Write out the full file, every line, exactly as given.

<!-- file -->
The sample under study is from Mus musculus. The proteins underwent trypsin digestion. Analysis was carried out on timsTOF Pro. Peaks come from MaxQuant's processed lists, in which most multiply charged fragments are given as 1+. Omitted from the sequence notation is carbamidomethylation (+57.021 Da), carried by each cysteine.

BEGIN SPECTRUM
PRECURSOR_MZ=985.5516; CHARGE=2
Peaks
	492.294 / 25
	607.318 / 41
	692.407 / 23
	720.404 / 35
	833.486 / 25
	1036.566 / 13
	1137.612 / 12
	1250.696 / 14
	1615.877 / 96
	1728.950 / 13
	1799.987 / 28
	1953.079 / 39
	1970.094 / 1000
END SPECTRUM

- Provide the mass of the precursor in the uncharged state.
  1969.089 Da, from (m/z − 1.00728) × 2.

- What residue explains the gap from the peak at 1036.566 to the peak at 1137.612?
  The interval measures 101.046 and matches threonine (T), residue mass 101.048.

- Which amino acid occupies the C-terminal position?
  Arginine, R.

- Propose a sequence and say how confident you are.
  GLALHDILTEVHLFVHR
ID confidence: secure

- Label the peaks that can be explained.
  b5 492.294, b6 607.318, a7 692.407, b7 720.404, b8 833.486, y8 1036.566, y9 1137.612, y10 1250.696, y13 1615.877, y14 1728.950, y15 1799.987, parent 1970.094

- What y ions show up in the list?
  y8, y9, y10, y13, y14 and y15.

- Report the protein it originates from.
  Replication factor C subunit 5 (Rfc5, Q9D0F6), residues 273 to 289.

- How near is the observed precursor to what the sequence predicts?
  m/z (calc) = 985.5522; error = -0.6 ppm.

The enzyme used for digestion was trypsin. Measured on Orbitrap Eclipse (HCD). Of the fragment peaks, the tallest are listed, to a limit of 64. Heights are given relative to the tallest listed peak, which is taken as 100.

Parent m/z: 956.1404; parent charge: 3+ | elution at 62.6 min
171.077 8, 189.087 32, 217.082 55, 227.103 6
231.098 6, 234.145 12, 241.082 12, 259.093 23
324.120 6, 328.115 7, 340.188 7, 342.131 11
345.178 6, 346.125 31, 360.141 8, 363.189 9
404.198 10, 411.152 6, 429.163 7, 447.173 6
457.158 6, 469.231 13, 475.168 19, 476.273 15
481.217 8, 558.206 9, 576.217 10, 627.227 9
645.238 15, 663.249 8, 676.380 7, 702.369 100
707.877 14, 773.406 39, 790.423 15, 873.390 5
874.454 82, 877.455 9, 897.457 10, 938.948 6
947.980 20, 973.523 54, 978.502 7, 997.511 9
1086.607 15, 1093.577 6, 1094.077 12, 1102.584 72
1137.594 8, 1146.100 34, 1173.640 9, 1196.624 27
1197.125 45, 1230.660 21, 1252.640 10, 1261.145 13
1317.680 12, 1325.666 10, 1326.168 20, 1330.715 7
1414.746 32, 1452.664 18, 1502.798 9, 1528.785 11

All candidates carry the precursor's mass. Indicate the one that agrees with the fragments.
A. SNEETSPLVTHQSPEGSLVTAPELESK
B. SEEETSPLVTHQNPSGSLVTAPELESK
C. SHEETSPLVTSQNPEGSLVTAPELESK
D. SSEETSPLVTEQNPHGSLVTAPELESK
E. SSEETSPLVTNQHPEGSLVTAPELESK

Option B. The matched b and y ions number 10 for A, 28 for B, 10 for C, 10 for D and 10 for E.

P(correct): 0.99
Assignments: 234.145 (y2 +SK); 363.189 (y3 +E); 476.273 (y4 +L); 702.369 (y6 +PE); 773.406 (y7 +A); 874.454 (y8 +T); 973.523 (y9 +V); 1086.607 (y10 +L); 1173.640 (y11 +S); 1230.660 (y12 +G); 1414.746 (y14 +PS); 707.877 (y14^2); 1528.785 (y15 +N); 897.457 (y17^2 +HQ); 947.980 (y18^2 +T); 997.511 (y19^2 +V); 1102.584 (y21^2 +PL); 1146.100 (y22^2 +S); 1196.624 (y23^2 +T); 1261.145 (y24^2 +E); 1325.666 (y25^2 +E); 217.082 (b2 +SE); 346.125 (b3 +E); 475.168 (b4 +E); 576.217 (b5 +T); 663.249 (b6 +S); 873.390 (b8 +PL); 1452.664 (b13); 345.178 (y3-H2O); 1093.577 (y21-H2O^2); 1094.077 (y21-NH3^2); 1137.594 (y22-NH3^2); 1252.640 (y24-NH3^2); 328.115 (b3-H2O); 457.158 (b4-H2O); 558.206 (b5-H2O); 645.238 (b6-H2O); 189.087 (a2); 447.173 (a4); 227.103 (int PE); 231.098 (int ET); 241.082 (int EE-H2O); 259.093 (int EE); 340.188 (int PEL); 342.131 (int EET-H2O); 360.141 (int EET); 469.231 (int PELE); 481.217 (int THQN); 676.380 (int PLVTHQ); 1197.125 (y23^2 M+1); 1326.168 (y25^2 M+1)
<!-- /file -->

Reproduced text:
The sample under study is from Mus musculus. The proteins underwent trypsin digestion. Analysis was carried out on timsTOF Pro. Peaks come from MaxQuant's processed lists, in which most multiply charged fragments are given as 1+. Omitted from the sequence notation is carbamidomethylation (+57.021 Da), carried by each cysteine.

BEGIN SPECTRUM
PRECURSOR_MZ=985.5516; CHARGE=2
Peaks
	492.294 / 25
	607.318 / 41
	692.407 / 23
	720.404 / 35
	833.486 / 25
	1036.566 / 13
	1137.612 / 12
	1250.696 / 14
	1615.877 / 96
	1728.950 / 13
	1799.987 / 28
	1953.079 / 39
	1970.094 / 1000
END SPECTRUM

- Provide the mass of the precursor in the uncharged state.
  1969.089 Da, from (m/z − 1.00728) × 2.

- What residue explains the gap from the peak at 1036.566 to the peak at 1137.612?
  The interval measures 101.046 and matches threonine (T), residue mass 101.048.

- Which amino acid occupies the C-terminal position?
  Arginine, R.

- Propose a sequence and say how confident you are.
  GLALHDILTEVHLFVHR
ID confidence: secure

- Label the peaks that can be explained.
  b5 492.294, b6 607.318, a7 692.407, b7 720.404, b8 833.486, y8 1036.566, y9 1137.612, y10 1250.696, y13 1615.877, y14 1728.950, y15 1799.987, parent 1970.094

- What y ions show up in the list?
  y8, y9, y10, y13, y14 and y15.

- Report the protein it originates from.
  Replication factor C subunit 5 (Rfc5, Q9D0F6), residues 273 to 289.

- How near is the observed precursor to what the sequence predicts?
  m/z (calc) = 985.5522; error = -0.6 ppm.

The enzyme used for digestion was trypsin. Measured on Orbitrap Eclipse (HCD). Of the fragment peaks, the tallest are listed, to a limit of 64. Heights are given relative to the tallest listed peak, which is taken as 100.

Parent m/z: 956.1404; parent charge: 3+ | elution at 62.6 min
171.077 8, 189.087 32, 217.082 55, 227.103 6
231.098 6, 234.145 12, 241.082 12, 259.093 23
324.120 6, 328.115 7, 340.188 7, 342.131 11
345.178 6, 346.125 31, 360.141 8, 363.189 9
404.198 10, 411.152 6, 429.163 7, 447.173 6
457.158 6, 469.231 13, 475.168 19, 476.273 15
481.217 8, 558.206 9, 576.217 10, 627.227 9
645.238 15, 663.249 8, 676.380 7, 702.369 100
707.877 14, 773.406 39, 790.423 15, 873.390 5
874.454 82, 877.455 9, 897.457 10, 938.948 6
947.980 20, 973.523 54, 978.502 7, 997.511 9
1086.607 15, 1093.577 6, 1094.077 12, 1102.584 72
1137.594 8, 1146.100 34, 1173.640 9, 1196.624 27
1197.125 45, 1230.660 21, 1252.640 10, 1261.145 13
1317.680 12, 1325.666 10, 1326.168 20, 1330.715 7
1414.746 32, 1452.664 18, 1502.798 9, 1528.785 11

All candidates carry the precursor's mass. Indicate the one that agrees with the fragments.
A. SNEETSPLVTHQSPEGSLVTAPELESK
B. SEEETSPLVTHQNPSGSLVTAPELESK
C. SHEETSPLVTSQNPEGSLVTAPELESK
D. SSEETSPLVTEQNPHGSLVTAPELESK
E. SSEETSPLVTNQHPEGSLVTAPELESK

Option B. The matched b and y ions number 10 for A, 28 for B, 10 for C, 10 for D and 10 for E.

P(correct): 0.99
Assignments: 234.145 (y2 +SK); 363.189 (y3 +E); 476.273 (y4 +L); 702.369 (y6 +PE); 773.406 (y7 +A); 874.454 (y8 +T); 973.523 (y9 +V); 1086.607 (y10 +L); 1173.640 (y11 +S); 1230.660 (y12 +G); 1414.746 (y14 +PS); 707.877 (y14^2); 1528.785 (y15 +N); 897.457 (y17^2 +HQ); 947.980 (y18^2 +T); 997.511 (y19^2 +V); 1102.584 (y21^2 +PL); 1146.100 (y22^2 +S); 1196.624 (y23^2 +T); 1261.145 (y24^2 +E); 1325.666 (y25^2 +E); 217.082 (b2 +SE); 346.125 (b3 +E); 475.168 (b4 +E); 576.217 (b5 +T); 663.249 (b6 +S); 873.390 (b8 +PL); 1452.664 (b13); 345.178 (y3-H2O); 1093.577 (y21-H2O^2); 1094.077 (y21-NH3^2); 1137.594 (y22-NH3^2); 1252.640 (y24-NH3^2); 328.115 (b3-H2O); 457.158 (b4-H2O); 558.206 (b5-H2O); 645.238 (b6-H2O); 189.087 (a2); 447.173 (a4); 227.103 (int PE); 231.098 (int ET); 241.082 (int EE-H2O); 259.093 (int EE); 340.188 (int PEL); 342.131 (int EET-H2O); 360.141 (int EET); 469.231 (int PELE); 481.217 (int THQN); 676.380 (int PLVTHQ); 1197.125 (y23^2 M+1); 1326.168 (y25^2 M+1)